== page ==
On November 19, 2019, the House easily passed legislation that would extend the Terrorism Risk Insurance Act (TRIA) for seven years. The bill received resounding bipartisan support with a 385-22 vote. The Senate Banking Committee is expected to mark up the bill later this week. (Update: The Senate Banking Committee voice-voted the bill out on November 25, and now the bill is onto the Senate floor.)
TRIA was initially passed in 2002 following the September 11 terrorist attacks, and it is set to expire on December 31, 2020. Congressional passage of TRIA in 2002 created a federal backstop for terrorism insurance and reignited much-needed economic growth. Congress has since reauthorized the Act in 2005, 2007 and 2015. Without the backstop that TRIA provides, the private insurance market would simply be unable to provide adequate levels of terrorism risk insurance.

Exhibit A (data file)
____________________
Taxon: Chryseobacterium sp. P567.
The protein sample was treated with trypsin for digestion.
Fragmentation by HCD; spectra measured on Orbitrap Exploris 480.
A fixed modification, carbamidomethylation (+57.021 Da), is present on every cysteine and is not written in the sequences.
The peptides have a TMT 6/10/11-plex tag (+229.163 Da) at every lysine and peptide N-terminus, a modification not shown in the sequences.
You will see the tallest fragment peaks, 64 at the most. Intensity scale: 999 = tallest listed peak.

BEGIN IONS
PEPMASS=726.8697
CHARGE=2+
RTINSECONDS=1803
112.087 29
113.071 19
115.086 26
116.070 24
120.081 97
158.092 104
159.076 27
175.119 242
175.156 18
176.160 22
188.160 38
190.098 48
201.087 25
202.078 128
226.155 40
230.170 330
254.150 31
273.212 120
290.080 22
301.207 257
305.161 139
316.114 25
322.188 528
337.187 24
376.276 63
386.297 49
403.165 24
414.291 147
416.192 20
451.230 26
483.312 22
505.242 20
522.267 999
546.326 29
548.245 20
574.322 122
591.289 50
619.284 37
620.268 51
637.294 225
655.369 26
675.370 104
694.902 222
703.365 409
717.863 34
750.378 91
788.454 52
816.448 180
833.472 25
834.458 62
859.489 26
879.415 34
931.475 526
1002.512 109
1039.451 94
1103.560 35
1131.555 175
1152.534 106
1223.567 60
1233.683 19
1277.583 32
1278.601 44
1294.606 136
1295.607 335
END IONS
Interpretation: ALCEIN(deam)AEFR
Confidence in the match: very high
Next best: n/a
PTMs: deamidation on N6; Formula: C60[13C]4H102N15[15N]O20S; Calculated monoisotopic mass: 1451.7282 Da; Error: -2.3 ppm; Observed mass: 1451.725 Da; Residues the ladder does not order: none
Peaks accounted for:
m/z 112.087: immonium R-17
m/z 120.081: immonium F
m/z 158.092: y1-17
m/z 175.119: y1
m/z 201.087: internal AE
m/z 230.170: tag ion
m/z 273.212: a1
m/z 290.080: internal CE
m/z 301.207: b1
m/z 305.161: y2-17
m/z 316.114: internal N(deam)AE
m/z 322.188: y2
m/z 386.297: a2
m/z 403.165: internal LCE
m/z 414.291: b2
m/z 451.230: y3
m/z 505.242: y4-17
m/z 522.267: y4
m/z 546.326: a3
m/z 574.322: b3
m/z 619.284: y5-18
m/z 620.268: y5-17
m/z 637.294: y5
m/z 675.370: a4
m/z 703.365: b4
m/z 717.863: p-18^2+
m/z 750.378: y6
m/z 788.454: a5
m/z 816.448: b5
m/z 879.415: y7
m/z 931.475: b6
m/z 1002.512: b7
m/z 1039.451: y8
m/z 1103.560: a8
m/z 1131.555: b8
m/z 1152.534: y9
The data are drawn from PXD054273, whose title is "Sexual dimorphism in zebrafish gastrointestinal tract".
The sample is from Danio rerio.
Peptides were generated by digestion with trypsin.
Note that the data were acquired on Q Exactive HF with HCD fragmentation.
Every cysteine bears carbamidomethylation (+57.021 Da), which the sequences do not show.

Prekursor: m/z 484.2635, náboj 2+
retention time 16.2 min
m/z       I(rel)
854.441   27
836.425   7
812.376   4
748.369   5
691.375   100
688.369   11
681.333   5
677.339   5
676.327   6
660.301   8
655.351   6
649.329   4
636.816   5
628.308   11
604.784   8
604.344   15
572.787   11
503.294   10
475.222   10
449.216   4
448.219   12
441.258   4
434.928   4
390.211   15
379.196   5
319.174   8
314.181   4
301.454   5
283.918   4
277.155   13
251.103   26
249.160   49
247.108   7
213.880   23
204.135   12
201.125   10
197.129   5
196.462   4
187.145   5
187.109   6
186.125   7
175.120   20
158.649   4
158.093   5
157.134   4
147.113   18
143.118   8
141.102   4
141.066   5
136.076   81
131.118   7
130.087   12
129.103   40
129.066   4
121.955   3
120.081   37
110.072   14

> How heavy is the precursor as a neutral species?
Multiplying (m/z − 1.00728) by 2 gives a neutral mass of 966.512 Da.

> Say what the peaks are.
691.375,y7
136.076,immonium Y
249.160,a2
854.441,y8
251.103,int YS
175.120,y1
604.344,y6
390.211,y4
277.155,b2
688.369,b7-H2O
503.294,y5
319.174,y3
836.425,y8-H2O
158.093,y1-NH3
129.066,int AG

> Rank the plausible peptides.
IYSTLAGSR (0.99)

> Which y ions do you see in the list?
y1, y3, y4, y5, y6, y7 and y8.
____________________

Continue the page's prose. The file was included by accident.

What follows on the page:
This legislation requires the U.S. Comptroller General to submit a report to lawmakers on cyber terrorism risks. The study would include vulnerabilities and potential costs of cyber attacks in public and private infrastructure that could result in physical or digital damage, as well as whether the current risk-share system is appropriate for a cyber-terrorism event, among other things.
We will keep you posted on further developments.